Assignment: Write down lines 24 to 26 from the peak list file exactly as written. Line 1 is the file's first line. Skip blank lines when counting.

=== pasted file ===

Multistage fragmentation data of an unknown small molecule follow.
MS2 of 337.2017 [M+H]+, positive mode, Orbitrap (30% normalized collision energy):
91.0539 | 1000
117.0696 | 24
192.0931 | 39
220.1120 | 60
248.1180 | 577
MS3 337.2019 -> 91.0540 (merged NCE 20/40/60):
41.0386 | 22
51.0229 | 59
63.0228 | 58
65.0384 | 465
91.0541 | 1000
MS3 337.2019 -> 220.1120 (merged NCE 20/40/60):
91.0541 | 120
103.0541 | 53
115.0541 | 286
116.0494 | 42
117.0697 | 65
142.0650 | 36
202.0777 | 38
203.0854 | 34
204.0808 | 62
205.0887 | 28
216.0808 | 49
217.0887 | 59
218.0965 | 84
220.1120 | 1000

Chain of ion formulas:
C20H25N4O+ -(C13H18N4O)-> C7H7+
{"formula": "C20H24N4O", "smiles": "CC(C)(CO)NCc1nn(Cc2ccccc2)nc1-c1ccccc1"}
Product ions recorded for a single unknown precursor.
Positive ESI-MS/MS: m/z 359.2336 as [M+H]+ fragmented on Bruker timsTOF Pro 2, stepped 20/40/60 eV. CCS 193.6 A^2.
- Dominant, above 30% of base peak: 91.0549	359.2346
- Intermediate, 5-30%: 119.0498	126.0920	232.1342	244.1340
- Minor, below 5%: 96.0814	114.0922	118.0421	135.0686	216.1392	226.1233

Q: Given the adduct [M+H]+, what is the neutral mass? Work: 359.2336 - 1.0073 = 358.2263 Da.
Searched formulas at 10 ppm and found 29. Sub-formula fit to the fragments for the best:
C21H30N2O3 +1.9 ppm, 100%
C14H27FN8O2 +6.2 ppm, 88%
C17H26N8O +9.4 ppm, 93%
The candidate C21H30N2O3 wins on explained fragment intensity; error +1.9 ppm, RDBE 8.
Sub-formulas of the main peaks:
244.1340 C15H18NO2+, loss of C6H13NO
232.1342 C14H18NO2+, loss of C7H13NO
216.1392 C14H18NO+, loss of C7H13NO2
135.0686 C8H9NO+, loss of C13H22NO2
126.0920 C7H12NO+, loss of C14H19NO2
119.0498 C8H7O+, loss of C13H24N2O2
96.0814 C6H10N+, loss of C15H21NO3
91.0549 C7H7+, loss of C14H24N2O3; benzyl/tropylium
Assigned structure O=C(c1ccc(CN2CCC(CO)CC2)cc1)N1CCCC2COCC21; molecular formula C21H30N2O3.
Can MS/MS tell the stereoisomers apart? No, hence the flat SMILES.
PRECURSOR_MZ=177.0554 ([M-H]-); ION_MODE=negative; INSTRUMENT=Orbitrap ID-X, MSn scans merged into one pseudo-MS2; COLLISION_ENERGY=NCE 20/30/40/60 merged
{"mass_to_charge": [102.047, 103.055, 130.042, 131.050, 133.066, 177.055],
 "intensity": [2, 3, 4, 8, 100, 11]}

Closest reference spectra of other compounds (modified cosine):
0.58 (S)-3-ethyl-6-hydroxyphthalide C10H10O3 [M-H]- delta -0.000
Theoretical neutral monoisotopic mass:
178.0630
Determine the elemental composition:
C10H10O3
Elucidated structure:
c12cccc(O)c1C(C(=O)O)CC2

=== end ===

205.0887 | 28
216.0808 | 49
217.0887 | 59